“Favor is deceitful, beauty is vain, but a woman who fears the Lord, she shall be praised.” Proverbs 31:30
As a young church girl, I thought this scripture meant that it was wrong to be beautiful, that I shouldn’t want the favor of anyone, and that I should be afraid of God.
Wow was I off!
Many other times in Proverbs it is said that the fear of the Lord is the beginning of knowledge. The understanding of fear that I had as a child is not the kind of fear God desires of us. When we don’t really understand His heart, we tend to shy away from God and work with all our might to be approved by Him. That’s how I was. And because beauty is my passion, I really had to wrestle with the meaning of this verse.
I wanted to be beautiful, but I had a false understanding that it was wrong, so I tried to fulfill my own desires by making other women look their best. I loved being a cosmetologist, I didn’t mind standing in front of a mirror making others look beautiful because I was numb to the disappointments of my own reflection.
Then I learned first hand that “favor is deceitful.”
Ten days after finding out I was pregnant, my (now ex) husband left me for other women, and I felt the pain of favor-turned-bad. Being betrayed by the man I loved dearly was a deep rejection, and it began a Beauty Battle within me. I couldn’t help but compare myself to the others he had chosen. That’s when I began my experience with vanity…
vanity |ˈvanətē| noun ( pl. -ties) 1 excessive pride in or admiration of one's own appearance or achievements 2 the quality of being worthless or futile
I began to understand what God’s Word meant by “beauty is vain.” It can be make us prideful, but it can also blind us to the value we have as God’s design. I think the thing this verse is really saying is that seeking after beauty is like chasing the wind: vain.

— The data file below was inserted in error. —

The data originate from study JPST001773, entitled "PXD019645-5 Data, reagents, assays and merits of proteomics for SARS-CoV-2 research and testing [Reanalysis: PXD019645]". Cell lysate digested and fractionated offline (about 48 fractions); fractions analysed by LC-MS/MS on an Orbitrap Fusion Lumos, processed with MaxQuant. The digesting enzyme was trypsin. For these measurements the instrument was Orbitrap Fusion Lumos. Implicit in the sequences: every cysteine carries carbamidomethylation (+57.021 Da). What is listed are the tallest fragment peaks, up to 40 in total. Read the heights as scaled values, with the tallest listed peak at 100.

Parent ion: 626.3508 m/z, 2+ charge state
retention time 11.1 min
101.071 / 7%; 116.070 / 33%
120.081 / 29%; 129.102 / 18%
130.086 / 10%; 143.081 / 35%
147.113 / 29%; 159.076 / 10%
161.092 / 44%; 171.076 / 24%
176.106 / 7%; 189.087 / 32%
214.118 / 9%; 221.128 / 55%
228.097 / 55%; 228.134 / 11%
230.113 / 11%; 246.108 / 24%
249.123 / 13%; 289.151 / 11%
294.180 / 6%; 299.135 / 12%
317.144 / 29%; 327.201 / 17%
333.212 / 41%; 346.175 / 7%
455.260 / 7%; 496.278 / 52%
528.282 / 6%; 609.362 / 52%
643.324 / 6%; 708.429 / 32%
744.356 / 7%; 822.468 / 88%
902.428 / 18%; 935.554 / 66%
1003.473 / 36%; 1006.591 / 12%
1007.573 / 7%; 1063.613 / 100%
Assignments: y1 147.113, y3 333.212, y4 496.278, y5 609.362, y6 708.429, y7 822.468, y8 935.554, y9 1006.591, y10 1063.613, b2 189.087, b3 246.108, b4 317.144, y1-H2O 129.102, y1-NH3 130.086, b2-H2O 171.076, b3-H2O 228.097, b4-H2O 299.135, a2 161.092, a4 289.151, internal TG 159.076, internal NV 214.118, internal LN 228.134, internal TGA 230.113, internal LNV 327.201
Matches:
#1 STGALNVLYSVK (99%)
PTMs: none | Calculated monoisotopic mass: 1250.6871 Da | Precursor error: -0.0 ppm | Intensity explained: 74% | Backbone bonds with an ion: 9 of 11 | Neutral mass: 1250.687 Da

vain |vān| adjective 1 having or showing an excessively high opinion of one's appearance, abilities, or worth 2 [ attrib. ] producing no result; useless • having no meaning or likelihood of fulfillment
I no longer think that the God who created so much beauty disapproves of it; I believe He not only loves it, He longs to be known for it. I think He wants us women to stop putting so much hope in our image. Just as a loved one’s favor may change, so does our beauty. Chasing after such things is futile, instead we should chase after the One who created us, and fear Him only.
Lord, Thank you for putting so much beauty in Your creation. Help me to be a reflection of your glory without becoming obsessed with my image or others’ opinions. It is you only that I fear, and your favor alone that I seek. You do not look at my outward appearance, but at my heart. Help me to do the same with others, and with myself. Amen
Catrina Welch is an image- and life-coach whose message is not as much “what not to wear” as it is, “Know Who You Are,” which is the title of her book of guidelines for your personal image identity. Catrina has also written a Bible study to help women overcome their image issues. It is titled Supreme MakeOver: a Rich and Refreshing Devotional Experience. Her other books include Footprints Through the Sand: a Consolidation of Life-altering stories about Loving and Loosing a Trisomy-18 Baby and Confident Beauty: Reflecting the One Who Made You with the Images in Your Mirror and Your Soul.